Currently I've got a tank running 100% RO water outside of the odd re-filling of the canister filter during cleaning. Other than that, the nutrients come from a near-standard EI dosing with some compensation for magnesium, iron and calcium. Micros come in from flourish. The food sources are quite varied, and likely offer some micros.

    Under these conditions, yamato shrimp, otos, apistos and pencil fish are thriving. Other species have done well in the past.

    -Philosophos
     
  12. Panda

    Panda Guru Class Expert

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    Anyone with more info on TDS? RO/DI water ?
     
  13. Tom Barr

    Tom Barr Founder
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    Sure you keep them in that.
    I do not use RO and add ferts (remineralize).
    I do not agree with the above quoted statement however.

    They are going by hearsay. A typical TDS using RO or softer tap will give about 300.if you add ferts per EI ranges.

    pH is not relevant, alkalinity is.
    That's the red flag that suggest this is myth and hearsay.
    I think they are using the NH4/NH3 ratio and pH to justify this myth they came up with.

    If you use CO2, this pH issue has little to do with KH(alkalinity), so KH is the important factor perhaps. TDS is often used as a water change quality parameter(eg Discus) based on waste/leftover food.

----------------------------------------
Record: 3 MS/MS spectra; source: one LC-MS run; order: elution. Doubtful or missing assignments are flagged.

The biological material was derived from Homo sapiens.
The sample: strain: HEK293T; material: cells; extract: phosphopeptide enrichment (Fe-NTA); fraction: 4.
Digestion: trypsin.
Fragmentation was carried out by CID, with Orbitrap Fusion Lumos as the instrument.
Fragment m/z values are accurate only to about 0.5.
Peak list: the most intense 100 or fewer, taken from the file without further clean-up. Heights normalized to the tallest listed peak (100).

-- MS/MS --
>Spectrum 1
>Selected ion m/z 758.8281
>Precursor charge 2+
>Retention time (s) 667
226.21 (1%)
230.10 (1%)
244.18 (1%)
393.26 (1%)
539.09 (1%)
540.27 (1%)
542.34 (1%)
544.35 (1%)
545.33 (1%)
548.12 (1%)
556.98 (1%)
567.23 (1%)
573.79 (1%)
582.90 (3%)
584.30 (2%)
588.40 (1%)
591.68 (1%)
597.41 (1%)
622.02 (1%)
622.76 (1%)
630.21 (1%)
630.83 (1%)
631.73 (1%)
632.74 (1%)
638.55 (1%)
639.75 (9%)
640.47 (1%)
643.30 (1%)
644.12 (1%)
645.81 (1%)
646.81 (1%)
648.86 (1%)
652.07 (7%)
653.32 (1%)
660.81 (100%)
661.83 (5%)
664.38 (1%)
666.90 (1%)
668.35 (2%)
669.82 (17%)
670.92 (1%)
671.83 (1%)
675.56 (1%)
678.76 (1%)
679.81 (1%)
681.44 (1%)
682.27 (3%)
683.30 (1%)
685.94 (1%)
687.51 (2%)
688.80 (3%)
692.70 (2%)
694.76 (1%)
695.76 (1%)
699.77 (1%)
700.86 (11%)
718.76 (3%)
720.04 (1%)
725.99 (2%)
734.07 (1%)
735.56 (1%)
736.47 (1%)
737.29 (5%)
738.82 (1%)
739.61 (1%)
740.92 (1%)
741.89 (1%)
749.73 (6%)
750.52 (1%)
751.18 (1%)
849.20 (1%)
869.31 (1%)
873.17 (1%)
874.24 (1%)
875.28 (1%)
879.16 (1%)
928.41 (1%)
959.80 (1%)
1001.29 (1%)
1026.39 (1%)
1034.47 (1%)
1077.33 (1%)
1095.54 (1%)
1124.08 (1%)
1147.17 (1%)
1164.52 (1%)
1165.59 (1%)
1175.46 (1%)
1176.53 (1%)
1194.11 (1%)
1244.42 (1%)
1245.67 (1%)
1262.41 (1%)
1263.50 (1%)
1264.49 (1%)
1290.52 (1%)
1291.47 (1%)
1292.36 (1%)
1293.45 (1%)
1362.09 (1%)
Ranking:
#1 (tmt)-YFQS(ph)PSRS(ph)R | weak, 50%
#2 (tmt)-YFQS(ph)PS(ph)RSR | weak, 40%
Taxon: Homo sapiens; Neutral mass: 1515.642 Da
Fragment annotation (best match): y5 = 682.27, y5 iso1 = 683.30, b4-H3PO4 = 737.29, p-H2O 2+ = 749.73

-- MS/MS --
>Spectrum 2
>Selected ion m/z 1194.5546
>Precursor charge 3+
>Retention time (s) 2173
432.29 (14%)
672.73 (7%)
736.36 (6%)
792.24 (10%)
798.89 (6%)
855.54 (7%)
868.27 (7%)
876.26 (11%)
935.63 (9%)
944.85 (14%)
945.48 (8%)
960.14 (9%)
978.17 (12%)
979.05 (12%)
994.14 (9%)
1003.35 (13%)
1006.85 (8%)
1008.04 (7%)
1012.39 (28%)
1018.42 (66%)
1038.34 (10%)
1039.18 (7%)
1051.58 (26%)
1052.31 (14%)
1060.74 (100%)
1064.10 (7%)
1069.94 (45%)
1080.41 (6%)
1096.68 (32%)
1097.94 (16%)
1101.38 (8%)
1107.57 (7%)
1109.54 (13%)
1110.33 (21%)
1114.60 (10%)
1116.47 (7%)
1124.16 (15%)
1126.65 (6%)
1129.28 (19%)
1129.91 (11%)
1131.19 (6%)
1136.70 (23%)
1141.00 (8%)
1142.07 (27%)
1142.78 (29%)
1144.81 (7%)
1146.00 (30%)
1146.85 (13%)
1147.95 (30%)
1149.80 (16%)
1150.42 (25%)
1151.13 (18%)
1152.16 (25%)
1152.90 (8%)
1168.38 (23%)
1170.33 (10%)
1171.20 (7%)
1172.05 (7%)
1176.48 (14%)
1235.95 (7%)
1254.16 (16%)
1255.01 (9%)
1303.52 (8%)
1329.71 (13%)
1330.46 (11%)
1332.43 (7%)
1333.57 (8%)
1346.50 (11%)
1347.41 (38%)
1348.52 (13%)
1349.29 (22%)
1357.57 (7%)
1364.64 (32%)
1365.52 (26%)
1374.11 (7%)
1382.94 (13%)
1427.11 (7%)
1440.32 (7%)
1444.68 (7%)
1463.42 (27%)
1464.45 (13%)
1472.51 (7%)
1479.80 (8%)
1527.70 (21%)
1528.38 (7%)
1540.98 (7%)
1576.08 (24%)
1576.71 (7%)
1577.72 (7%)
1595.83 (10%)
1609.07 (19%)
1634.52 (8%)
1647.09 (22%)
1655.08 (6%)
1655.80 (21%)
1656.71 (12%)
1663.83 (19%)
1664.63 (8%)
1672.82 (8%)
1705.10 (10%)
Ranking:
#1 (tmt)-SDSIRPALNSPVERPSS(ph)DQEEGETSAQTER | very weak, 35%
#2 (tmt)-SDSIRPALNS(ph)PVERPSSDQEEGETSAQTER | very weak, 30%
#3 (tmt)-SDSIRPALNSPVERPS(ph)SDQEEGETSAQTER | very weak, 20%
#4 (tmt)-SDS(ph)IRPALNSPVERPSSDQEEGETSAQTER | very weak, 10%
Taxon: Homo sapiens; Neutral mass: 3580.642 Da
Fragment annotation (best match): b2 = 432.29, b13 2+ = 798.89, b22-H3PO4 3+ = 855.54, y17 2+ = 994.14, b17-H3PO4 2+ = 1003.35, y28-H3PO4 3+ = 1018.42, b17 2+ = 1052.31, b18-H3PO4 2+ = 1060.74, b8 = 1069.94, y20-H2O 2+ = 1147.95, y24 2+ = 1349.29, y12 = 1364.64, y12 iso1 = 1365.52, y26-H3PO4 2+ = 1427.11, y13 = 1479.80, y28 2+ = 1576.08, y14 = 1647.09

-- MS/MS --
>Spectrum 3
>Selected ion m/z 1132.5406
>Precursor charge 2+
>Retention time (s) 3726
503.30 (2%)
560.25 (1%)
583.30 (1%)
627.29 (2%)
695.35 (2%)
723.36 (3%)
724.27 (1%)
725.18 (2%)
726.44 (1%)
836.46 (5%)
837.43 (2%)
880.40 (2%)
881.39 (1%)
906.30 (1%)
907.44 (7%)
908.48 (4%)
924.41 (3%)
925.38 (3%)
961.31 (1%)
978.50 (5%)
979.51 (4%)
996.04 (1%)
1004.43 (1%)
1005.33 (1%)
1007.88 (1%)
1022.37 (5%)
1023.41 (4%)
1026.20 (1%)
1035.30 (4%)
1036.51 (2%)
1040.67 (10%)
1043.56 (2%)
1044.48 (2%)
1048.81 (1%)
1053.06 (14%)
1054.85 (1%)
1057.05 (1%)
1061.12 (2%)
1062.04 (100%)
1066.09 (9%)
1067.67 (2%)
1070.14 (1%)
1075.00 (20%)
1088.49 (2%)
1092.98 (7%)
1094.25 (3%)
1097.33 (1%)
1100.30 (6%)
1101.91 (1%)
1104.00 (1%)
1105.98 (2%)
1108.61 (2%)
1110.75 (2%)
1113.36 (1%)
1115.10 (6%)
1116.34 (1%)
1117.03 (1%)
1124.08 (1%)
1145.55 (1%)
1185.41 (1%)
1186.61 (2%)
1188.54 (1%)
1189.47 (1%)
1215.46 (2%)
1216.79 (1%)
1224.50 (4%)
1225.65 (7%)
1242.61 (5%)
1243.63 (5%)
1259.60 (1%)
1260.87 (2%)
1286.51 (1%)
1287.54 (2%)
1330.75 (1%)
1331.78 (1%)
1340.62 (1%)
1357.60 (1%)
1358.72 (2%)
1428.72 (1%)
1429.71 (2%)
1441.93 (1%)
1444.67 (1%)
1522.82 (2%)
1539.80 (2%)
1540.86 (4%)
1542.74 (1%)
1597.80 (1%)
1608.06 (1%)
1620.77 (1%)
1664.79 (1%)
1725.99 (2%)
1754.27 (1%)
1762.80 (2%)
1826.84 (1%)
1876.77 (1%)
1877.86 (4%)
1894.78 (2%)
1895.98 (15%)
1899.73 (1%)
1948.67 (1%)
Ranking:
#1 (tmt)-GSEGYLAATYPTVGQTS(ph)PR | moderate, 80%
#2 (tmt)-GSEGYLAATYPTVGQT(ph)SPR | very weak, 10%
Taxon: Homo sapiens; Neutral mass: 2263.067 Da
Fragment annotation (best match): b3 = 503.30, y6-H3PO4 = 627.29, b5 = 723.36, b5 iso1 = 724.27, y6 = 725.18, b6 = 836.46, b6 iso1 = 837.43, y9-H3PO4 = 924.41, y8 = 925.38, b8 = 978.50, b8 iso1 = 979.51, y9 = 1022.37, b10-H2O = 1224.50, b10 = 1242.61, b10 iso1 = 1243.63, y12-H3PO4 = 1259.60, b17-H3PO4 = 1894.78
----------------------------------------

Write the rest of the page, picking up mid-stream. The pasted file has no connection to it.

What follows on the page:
This is taken out of context and applied to planted tanks where ferts are added and the NH3 is immeasurable as well. pH is also different due to CO2.
    So when taken out of context, folks get worried about things they should not be.

    Regards,
    Tom Barr
     
  14. jonny_ftm

    jonny_ftm Guru Class Expert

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    I have a TDS meter that I used to monitor my water quality. It is a good way to start with to monitor the need of a water change.

    The harder the water, the higher is TDS. In my location, tap is GH14 and KH17 ends up with a TDS of about 700us.

    Also, when the water is not changed and is loaded with mineral and organic matter, TDS will climb. It can help guide people to maintain a good quality of water for some sensitive species.

    Also, CRS usually prefer GH 6-10, so probably a higher TDS than your statement
     
  15. nerbaneth

    nerbaneth Guest